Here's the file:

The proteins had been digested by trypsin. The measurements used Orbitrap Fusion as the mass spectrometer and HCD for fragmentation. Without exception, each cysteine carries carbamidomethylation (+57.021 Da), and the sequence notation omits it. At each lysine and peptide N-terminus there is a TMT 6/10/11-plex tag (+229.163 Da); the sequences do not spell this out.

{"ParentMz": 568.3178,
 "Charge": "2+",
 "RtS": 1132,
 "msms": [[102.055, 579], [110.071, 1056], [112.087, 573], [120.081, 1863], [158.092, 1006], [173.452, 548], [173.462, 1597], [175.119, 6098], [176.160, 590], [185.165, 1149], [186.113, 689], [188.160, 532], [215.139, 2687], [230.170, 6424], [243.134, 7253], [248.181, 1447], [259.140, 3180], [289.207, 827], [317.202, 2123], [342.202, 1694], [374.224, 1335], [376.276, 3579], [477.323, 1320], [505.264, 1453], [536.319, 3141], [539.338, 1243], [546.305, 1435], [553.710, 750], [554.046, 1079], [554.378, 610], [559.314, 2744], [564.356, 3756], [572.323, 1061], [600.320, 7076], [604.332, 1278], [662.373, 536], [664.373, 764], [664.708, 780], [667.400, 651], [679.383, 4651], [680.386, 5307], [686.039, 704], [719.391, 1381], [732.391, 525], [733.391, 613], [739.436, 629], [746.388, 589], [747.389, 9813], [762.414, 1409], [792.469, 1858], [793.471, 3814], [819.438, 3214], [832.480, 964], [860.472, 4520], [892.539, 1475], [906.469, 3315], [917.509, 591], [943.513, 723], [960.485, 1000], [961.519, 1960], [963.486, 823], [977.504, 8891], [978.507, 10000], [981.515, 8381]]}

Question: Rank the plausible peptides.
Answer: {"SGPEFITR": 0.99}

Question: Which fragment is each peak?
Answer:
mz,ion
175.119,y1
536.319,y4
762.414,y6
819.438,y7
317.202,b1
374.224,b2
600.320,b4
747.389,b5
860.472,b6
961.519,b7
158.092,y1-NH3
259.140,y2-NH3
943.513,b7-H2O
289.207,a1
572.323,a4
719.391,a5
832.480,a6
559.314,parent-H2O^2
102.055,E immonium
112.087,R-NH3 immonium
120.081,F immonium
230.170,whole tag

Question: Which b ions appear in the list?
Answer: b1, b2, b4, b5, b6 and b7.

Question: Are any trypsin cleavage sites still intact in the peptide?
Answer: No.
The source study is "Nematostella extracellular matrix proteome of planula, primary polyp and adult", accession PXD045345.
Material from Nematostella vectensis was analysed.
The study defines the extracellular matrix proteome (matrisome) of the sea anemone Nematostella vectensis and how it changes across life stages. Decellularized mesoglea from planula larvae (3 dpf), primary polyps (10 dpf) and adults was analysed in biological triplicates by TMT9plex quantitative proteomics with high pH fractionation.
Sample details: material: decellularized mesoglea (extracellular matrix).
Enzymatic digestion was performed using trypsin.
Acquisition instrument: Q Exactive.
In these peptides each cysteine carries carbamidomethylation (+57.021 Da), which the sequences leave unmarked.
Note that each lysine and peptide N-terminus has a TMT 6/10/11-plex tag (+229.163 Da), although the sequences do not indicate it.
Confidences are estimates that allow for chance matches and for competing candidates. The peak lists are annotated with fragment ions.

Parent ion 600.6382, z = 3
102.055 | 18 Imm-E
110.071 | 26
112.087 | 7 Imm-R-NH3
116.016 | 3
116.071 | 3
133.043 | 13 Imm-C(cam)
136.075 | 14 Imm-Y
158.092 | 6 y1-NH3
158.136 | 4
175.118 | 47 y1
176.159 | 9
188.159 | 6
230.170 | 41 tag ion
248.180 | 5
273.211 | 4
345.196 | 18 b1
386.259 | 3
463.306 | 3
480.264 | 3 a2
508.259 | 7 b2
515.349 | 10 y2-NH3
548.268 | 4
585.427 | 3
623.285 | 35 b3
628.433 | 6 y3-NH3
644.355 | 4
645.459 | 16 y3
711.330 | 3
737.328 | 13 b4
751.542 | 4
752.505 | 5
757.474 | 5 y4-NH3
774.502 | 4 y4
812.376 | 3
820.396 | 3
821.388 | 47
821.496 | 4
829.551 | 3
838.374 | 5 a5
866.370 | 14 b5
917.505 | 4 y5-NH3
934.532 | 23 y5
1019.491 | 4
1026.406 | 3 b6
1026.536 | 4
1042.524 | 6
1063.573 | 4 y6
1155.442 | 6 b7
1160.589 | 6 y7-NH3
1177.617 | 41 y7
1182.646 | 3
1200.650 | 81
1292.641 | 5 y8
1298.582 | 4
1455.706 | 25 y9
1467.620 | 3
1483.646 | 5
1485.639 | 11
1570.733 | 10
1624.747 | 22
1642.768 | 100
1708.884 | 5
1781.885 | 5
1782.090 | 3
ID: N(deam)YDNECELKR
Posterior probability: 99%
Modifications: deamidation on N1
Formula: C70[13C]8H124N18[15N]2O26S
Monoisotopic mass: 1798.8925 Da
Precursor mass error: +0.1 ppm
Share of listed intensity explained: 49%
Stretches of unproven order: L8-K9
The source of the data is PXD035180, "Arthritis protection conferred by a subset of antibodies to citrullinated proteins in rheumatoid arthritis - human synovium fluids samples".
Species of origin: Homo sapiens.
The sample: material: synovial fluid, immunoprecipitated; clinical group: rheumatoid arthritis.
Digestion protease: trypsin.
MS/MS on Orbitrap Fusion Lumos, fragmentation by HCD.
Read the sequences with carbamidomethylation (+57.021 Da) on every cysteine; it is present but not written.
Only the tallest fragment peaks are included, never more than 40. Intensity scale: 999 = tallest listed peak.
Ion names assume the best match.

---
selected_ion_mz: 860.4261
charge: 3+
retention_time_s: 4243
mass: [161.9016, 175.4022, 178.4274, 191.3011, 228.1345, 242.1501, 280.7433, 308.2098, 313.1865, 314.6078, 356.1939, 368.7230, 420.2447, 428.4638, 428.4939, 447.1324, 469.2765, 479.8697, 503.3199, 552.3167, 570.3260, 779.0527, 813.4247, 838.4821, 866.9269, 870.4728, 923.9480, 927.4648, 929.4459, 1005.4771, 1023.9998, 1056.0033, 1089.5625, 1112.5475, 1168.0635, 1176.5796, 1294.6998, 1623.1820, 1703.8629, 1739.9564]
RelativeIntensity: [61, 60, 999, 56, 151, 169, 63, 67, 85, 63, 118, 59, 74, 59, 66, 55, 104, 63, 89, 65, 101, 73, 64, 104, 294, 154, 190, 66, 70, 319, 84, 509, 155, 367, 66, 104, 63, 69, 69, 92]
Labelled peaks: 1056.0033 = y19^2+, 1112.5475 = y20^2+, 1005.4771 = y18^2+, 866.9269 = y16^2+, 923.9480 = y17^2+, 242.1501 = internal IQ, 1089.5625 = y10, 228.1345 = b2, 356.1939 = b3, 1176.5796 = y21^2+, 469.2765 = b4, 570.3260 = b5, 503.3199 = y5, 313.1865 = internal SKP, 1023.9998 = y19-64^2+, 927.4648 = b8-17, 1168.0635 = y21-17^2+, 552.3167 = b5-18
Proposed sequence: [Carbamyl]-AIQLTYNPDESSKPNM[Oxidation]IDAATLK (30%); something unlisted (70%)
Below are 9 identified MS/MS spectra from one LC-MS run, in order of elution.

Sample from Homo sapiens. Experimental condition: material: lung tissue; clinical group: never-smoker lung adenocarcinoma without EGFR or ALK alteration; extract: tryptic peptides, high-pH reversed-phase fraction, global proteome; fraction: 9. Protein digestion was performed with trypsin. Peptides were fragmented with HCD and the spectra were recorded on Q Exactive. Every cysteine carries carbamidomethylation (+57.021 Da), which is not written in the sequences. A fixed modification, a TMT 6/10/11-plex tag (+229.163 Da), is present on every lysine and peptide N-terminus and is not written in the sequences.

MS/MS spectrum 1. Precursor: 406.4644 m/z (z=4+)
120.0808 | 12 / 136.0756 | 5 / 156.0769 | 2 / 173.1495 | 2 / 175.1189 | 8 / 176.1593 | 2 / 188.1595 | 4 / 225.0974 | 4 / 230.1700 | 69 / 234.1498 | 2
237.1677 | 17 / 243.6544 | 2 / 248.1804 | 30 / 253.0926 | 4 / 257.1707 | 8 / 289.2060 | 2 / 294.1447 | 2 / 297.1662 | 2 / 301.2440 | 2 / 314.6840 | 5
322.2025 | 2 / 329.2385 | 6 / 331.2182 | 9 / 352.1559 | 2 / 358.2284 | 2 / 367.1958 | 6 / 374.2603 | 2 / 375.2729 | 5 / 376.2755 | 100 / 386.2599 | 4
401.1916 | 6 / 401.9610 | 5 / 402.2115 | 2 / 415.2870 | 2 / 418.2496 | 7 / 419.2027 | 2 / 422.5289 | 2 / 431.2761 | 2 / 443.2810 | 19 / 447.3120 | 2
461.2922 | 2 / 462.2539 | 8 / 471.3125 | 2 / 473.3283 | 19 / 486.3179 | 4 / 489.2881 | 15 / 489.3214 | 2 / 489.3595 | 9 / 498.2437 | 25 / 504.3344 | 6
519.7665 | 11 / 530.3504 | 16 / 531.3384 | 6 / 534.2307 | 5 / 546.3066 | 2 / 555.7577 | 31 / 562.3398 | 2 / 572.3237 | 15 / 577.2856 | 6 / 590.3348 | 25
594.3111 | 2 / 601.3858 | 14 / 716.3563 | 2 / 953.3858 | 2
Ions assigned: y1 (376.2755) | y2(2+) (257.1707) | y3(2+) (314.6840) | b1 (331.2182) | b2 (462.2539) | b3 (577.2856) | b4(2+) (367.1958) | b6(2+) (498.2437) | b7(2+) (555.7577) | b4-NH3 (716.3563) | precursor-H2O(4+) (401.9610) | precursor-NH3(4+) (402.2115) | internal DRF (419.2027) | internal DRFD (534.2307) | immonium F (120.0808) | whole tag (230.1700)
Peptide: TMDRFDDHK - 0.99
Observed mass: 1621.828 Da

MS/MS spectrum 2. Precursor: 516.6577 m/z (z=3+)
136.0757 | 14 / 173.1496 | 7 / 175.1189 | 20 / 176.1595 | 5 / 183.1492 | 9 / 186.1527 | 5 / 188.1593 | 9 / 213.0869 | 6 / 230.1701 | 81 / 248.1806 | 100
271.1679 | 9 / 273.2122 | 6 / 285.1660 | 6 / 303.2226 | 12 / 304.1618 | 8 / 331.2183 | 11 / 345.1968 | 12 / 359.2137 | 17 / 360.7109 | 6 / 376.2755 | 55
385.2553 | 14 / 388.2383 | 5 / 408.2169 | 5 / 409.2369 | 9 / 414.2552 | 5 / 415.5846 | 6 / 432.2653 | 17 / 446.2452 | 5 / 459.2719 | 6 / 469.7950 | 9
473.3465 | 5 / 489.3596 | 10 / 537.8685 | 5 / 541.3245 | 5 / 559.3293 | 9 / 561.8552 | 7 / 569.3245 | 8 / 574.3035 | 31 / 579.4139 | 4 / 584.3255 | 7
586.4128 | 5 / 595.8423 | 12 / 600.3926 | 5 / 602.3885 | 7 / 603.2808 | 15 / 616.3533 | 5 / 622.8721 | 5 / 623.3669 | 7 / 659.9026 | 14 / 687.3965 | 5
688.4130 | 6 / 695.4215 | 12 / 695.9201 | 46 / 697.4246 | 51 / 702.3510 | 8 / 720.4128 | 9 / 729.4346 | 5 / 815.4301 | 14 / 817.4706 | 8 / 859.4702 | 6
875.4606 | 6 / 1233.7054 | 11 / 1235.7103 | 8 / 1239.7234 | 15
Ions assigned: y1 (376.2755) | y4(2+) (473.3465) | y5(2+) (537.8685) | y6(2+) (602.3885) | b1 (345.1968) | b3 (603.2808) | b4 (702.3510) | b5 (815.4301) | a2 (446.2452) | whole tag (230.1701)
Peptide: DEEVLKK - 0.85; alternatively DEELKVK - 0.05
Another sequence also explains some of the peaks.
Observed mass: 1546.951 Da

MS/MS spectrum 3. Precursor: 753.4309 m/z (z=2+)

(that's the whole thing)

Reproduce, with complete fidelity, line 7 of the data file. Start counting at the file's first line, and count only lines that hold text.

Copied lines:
Answer: {"SGPEFITR": 0.99}